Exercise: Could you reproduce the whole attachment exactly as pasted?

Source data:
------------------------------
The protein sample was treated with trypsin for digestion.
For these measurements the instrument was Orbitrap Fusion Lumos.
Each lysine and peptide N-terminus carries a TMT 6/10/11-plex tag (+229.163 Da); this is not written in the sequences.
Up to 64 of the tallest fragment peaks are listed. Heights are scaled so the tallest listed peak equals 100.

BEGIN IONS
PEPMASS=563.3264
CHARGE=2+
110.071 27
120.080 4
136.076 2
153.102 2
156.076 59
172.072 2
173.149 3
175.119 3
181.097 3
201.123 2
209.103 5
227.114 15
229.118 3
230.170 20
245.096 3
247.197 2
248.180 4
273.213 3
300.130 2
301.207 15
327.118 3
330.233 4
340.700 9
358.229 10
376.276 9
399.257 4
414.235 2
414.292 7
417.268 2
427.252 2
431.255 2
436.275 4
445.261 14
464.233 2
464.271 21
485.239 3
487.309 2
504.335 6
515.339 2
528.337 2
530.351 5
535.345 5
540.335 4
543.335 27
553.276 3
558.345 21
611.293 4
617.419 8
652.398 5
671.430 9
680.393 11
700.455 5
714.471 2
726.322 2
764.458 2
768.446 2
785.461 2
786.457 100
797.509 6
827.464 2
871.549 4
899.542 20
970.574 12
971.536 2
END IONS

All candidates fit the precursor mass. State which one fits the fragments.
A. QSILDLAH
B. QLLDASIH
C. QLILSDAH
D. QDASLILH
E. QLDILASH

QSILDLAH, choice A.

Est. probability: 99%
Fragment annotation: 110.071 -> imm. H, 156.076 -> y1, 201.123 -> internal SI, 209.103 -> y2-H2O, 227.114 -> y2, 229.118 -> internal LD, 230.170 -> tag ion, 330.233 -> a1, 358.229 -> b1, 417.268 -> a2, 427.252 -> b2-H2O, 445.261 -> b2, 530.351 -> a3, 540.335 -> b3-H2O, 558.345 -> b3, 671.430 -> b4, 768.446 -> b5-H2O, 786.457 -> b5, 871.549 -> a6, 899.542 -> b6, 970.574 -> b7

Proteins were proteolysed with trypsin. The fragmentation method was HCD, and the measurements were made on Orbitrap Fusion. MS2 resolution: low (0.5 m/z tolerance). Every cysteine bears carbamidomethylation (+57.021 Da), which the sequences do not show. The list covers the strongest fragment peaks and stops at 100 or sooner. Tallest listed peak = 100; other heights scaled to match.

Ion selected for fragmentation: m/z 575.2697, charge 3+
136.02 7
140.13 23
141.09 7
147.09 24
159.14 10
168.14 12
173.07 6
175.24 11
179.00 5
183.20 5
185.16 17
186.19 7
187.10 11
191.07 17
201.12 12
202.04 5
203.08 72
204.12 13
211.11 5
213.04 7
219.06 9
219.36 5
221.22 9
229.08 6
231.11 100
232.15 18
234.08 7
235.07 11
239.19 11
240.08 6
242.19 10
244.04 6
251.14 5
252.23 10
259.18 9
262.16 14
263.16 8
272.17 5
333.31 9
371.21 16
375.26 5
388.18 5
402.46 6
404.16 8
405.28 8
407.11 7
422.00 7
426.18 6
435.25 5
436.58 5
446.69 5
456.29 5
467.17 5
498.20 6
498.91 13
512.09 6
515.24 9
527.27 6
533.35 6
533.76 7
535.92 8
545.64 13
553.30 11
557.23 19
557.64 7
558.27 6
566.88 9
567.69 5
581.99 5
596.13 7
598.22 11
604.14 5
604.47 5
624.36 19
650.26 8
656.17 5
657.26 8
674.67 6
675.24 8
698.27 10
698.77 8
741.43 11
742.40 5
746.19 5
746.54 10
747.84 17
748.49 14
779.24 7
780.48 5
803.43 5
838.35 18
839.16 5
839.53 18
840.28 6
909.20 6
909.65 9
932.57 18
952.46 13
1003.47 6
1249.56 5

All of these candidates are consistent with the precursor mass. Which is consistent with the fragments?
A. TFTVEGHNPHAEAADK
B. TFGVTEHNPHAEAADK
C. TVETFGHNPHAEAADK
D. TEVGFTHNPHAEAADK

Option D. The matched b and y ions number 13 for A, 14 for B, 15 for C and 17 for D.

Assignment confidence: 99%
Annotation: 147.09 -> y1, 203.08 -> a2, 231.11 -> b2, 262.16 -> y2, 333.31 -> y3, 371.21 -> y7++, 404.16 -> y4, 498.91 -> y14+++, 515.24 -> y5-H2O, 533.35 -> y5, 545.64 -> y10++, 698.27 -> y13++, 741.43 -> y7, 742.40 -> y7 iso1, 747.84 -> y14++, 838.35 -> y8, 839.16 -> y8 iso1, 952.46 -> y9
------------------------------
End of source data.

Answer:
The protein sample was treated with trypsin for digestion.
For these measurements the instrument was Orbitrap Fusion Lumos.
Each lysine and peptide N-terminus carries a TMT 6/10/11-plex tag (+229.163 Da); this is not written in the sequences.
Up to 64 of the tallest fragment peaks are listed. Heights are scaled so the tallest listed peak equals 100.

BEGIN IONS
PEPMASS=563.3264
CHARGE=2+
110.071 27
120.080 4
136.076 2
153.102 2
156.076 59
172.072 2
173.149 3
175.119 3
181.097 3
201.123 2
209.103 5
227.114 15
229.118 3
230.170 20
245.096 3
247.197 2
248.180 4
273.213 3
300.130 2
301.207 15
327.118 3
330.233 4
340.700 9
358.229 10
376.276 9
399.257 4
414.235 2
414.292 7
417.268 2
427.252 2
431.255 2
436.275 4
445.261 14
464.233 2
464.271 21
485.239 3
487.309 2
504.335 6
515.339 2
528.337 2
530.351 5
535.345 5
540.335 4
543.335 27
553.276 3
558.345 21
611.293 4
617.419 8
652.398 5
671.430 9
680.393 11
700.455 5
714.471 2
726.322 2
764.458 2
768.446 2
785.461 2
786.457 100
797.509 6
827.464 2
871.549 4
899.542 20
970.574 12
971.536 2
END IONS

All candidates fit the precursor mass. State which one fits the fragments.
A. QSILDLAH
B. QLLDASIH
C. QLILSDAH
D. QDASLILH
E. QLDILASH

QSILDLAH, choice A.

Est. probability: 99%
Fragment annotation: 110.071 -> imm. H, 156.076 -> y1, 201.123 -> internal SI, 209.103 -> y2-H2O, 227.114 -> y2, 229.118 -> internal LD, 230.170 -> tag ion, 330.233 -> a1, 358.229 -> b1, 417.268 -> a2, 427.252 -> b2-H2O, 445.261 -> b2, 530.351 -> a3, 540.335 -> b3-H2O, 558.345 -> b3, 671.430 -> b4, 768.446 -> b5-H2O, 786.457 -> b5, 871.549 -> a6, 899.542 -> b6, 970.574 -> b7

Proteins were proteolysed with trypsin. The fragmentation method was HCD, and the measurements were made on Orbitrap Fusion. MS2 resolution: low (0.5 m/z tolerance). Every cysteine bears carbamidomethylation (+57.021 Da), which the sequences do not show. The list covers the strongest fragment peaks and stops at 100 or sooner. Tallest listed peak = 100; other heights scaled to match.

Ion selected for fragmentation: m/z 575.2697, charge 3+
136.02 7
140.13 23
141.09 7
147.09 24
159.14 10
168.14 12
173.07 6
175.24 11
179.00 5
183.20 5
185.16 17
186.19 7
187.10 11
191.07 17
201.12 12
202.04 5
203.08 72
204.12 13
211.11 5
213.04 7
219.06 9
219.36 5
221.22 9
229.08 6
231.11 100
232.15 18
234.08 7
235.07 11
239.19 11
240.08 6
242.19 10
244.04 6
251.14 5
252.23 10
259.18 9
262.16 14
263.16 8
272.17 5
333.31 9
371.21 16
375.26 5
388.18 5
402.46 6
404.16 8
405.28 8
407.11 7
422.00 7
426.18 6
435.25 5
436.58 5
446.69 5
456.29 5
467.17 5
498.20 6
498.91 13
512.09 6
515.24 9
527.27 6
533.35 6
533.76 7
535.92 8
545.64 13
553.30 11
557.23 19
557.64 7
558.27 6
566.88 9
567.69 5
581.99 5
596.13 7
598.22 11
604.14 5
604.47 5
624.36 19
650.26 8
656.17 5
657.26 8
674.67 6
675.24 8
698.27 10
698.77 8
741.43 11
742.40 5
746.19 5
746.54 10
747.84 17
748.49 14
779.24 7
780.48 5
803.43 5
838.35 18
839.16 5
839.53 18
840.28 6
909.20 6
909.65 9
932.57 18
952.46 13
1003.47 6
1249.56 5

All of these candidates are consistent with the precursor mass. Which is consistent with the fragments?
A. TFTVEGHNPHAEAADK
B. TFGVTEHNPHAEAADK
C. TVETFGHNPHAEAADK
D. TEVGFTHNPHAEAADK

Option D. The matched b and y ions number 13 for A, 14 for B, 15 for C and 17 for D.

Assignment confidence: 99%
Annotation: 147.09 -> y1, 203.08 -> a2, 231.11 -> b2, 262.16 -> y2, 333.31 -> y3, 371.21 -> y7++, 404.16 -> y4, 498.91 -> y14+++, 515.24 -> y5-H2O, 533.35 -> y5, 545.64 -> y10++, 698.27 -> y13++, 741.43 -> y7, 742.40 -> y7 iso1, 747.84 -> y14++, 838.35 -> y8, 839.16 -> y8 iso1, 952.46 -> y9